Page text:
Things got in the way of writing blog entries lately, partly because I got in the habit of trying to give useful advice in it, and then ran out of advice to give.
No advice here.
I have been meditating every day since last January, using an app on my phone. Mostly I use guided meditations designed to help me sleep, and I rarely hear the end of them because I’m asleep already, but for the last month or so I have also been trying to do a morning meditation. As Dan Harris says in 10% Happier, meditation does improve the mood perceptibly, but not drastically. I am still cynical, impatient, disorganized, annoyed, sad, and dismayed on a regular basis, but it just doesn’t seem to matter as much. More often, though, I remember to take a deep breath, even despite the political events of late, which this last couple of weeks seem to have tipped a number of my friends and acquaintances right over the edge into black despair.
This morning’s meditation told me to let “the divine light” enter me, and I had to repress irritation. I don’t know why I don’t like the word “divine.” I was raised a Quaker, more or less, and the “inward light” is part of my conception of human beings; I am a lapsed Episcopalian now, and despite my fundamental agnosticism I never had a problem praying to a god of someone else’s understanding. But “divine” makes me raise an eyebrow. It’s sappy, and a little sugary. It smacks of sanctimony. *
As someone with seasonal affective disorder, though, light is more than a metaphor for the ineffable. It is the thing itself. A sunny summer day is glory. When the light goes away on gray winter days, I enter a half-life in which everything is effortful and the world is a dingy, unsatisfying shoebox. I once wrote a story (it got published) about a world in which immortality had made humanity indifferent to pollution and the world had become dark. The protagonist invented a disease that would kill all the immortals so that she could make the sunlight come back.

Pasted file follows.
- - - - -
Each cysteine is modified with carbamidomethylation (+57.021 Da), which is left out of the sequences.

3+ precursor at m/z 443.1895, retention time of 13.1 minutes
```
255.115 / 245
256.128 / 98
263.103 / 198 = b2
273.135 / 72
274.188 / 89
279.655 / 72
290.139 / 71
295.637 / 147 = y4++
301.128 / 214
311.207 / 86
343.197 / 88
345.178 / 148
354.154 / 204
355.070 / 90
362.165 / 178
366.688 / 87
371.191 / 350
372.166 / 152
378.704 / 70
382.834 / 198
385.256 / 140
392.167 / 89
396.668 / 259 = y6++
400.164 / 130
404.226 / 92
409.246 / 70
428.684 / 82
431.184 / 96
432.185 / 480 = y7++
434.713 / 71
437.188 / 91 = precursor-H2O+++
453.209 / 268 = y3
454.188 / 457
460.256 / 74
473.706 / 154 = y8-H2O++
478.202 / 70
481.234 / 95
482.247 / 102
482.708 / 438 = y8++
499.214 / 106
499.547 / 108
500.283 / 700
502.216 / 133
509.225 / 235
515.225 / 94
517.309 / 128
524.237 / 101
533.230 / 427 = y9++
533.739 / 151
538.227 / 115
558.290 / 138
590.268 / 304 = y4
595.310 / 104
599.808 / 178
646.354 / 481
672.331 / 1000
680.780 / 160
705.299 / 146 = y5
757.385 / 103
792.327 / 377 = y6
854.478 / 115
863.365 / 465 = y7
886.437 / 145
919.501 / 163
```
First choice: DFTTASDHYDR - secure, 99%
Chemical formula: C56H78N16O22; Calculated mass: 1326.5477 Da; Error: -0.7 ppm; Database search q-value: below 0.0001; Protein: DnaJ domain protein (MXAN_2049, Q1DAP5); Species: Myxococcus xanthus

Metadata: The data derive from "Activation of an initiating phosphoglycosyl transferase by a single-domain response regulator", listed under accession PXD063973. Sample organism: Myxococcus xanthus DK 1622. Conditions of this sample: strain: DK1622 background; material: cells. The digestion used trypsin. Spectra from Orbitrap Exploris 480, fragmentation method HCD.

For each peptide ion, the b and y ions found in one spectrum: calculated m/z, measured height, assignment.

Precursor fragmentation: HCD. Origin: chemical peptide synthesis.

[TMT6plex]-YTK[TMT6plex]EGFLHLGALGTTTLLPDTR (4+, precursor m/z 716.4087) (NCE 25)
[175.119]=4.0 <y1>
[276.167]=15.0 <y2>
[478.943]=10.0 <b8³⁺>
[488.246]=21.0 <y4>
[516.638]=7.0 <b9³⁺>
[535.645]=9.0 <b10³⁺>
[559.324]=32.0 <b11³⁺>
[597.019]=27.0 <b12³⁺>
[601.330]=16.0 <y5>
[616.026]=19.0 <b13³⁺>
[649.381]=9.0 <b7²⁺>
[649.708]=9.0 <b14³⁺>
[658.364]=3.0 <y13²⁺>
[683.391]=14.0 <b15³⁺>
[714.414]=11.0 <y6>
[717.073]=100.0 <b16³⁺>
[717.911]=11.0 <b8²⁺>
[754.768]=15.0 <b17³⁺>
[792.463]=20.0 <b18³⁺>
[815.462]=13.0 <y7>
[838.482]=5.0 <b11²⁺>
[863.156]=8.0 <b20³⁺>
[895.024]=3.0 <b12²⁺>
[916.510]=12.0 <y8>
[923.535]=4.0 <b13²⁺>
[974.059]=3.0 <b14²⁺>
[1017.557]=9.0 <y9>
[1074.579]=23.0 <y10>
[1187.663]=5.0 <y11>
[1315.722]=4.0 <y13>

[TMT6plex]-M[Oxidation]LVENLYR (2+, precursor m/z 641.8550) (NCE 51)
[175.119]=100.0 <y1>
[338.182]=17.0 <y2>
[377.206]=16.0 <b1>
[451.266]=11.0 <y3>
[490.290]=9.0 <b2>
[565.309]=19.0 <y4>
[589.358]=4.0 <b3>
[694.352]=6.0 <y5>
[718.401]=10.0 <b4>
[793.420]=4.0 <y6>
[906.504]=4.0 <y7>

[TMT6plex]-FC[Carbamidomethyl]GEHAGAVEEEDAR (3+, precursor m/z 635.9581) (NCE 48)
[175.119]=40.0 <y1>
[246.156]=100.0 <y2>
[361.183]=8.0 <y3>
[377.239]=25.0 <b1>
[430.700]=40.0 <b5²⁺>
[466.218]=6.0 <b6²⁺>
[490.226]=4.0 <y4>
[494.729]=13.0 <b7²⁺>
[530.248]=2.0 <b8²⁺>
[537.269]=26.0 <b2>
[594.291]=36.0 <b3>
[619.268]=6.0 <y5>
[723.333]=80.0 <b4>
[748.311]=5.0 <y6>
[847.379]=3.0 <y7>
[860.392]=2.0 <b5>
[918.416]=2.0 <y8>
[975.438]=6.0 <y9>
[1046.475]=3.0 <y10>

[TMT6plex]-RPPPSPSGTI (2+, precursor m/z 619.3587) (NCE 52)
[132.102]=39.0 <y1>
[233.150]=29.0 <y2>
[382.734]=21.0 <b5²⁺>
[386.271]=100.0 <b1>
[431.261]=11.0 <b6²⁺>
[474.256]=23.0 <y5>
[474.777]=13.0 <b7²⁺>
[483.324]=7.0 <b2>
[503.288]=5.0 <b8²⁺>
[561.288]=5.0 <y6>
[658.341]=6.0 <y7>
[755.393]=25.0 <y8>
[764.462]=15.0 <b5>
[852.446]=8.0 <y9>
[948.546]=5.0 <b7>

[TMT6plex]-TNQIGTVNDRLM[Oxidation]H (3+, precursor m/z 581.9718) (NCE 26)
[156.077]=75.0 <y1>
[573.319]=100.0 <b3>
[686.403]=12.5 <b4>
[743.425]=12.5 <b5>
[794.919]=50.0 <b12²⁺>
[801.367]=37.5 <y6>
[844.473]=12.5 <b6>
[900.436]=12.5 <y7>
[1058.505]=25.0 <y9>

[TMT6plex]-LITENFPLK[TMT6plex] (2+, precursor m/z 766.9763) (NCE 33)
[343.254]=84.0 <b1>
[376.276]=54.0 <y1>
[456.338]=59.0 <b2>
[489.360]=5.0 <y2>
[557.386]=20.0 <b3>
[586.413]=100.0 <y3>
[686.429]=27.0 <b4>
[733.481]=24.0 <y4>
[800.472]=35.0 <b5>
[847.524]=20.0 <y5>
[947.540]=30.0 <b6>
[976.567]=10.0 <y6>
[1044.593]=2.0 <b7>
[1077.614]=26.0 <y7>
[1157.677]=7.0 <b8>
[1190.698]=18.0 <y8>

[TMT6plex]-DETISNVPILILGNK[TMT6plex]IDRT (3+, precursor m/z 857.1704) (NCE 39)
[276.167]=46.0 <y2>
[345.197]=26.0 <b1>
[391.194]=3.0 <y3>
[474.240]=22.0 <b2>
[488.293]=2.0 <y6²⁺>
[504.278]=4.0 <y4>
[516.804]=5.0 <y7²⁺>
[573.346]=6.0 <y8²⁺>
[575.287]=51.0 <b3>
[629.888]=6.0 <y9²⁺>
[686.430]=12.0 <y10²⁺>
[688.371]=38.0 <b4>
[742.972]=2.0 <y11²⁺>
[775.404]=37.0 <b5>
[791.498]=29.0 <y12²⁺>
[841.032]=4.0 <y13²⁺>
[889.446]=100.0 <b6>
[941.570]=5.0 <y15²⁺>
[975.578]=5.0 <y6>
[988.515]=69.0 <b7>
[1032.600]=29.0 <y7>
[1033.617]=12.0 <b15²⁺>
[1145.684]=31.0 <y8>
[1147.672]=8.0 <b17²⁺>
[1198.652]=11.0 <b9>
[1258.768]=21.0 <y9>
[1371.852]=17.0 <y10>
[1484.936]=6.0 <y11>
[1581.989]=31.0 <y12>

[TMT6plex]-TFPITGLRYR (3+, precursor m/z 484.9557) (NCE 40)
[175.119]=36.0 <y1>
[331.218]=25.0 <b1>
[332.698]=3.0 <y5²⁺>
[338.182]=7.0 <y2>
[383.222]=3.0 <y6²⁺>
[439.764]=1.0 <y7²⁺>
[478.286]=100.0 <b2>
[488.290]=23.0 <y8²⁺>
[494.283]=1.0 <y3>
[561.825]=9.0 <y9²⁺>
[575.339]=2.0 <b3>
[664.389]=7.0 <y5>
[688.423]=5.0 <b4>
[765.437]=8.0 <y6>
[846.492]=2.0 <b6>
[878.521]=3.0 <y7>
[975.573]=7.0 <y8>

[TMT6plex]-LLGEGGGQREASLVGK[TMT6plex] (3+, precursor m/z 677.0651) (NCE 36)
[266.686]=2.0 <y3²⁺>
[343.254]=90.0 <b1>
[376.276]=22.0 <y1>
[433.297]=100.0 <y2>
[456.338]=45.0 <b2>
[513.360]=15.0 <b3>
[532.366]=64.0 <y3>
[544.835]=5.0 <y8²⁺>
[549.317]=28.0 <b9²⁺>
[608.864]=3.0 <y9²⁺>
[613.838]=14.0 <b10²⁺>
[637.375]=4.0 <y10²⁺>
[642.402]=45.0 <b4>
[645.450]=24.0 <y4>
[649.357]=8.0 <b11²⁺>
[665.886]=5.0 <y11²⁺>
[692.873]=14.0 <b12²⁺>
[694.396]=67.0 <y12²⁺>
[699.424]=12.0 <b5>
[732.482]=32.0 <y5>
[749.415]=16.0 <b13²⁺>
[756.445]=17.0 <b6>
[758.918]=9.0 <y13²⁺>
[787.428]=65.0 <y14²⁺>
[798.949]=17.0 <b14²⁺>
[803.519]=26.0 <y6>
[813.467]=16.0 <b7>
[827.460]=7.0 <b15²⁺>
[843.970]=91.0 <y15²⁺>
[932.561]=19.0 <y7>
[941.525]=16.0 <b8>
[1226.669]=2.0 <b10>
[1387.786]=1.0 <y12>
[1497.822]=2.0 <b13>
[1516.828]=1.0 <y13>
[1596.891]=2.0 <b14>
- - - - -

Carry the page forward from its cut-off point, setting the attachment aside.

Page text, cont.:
So when I meditate and am invited to think of the air entering my lungs as light, I visualize sunlight.
I also envision cleaning out a fountain pen cartridge (I have a collection of fountain pens). The clear cartridge adapter gets full of old ink, and to clean it I insert a blunt water-filled syringe and flush it out. Miraculously, the water clears and all the purple, red, or turquoise cloud rushes out. The image is uncomfortable, though, because the ink generally stains the sink and I don’t want to pollute the air around me with all those sad, stiff, awkward inky feelings. And when I open my eyes after meditating, the first thing I notice is that things in my study aren’t squared away. The books are all leaning this way and that. There are dustballs on the floor.
I am, in the process of clarifying my perception of my inward light, apparently emitting the spirit of disorder into my study.
So I spent half an hour this morning tidying my clothes closet.**
*Also, I’m a Philadelphian, and Father and Mother Divine are part of our weird and wonderful history.***
**I told you. No advice. Just noticing that despite my commitment to rationality, logic, and system, I operate instead on the basis of snap judgments, personal history, and irrational aversions.
***His full name was Reverend Major Jealous Divine. Golly.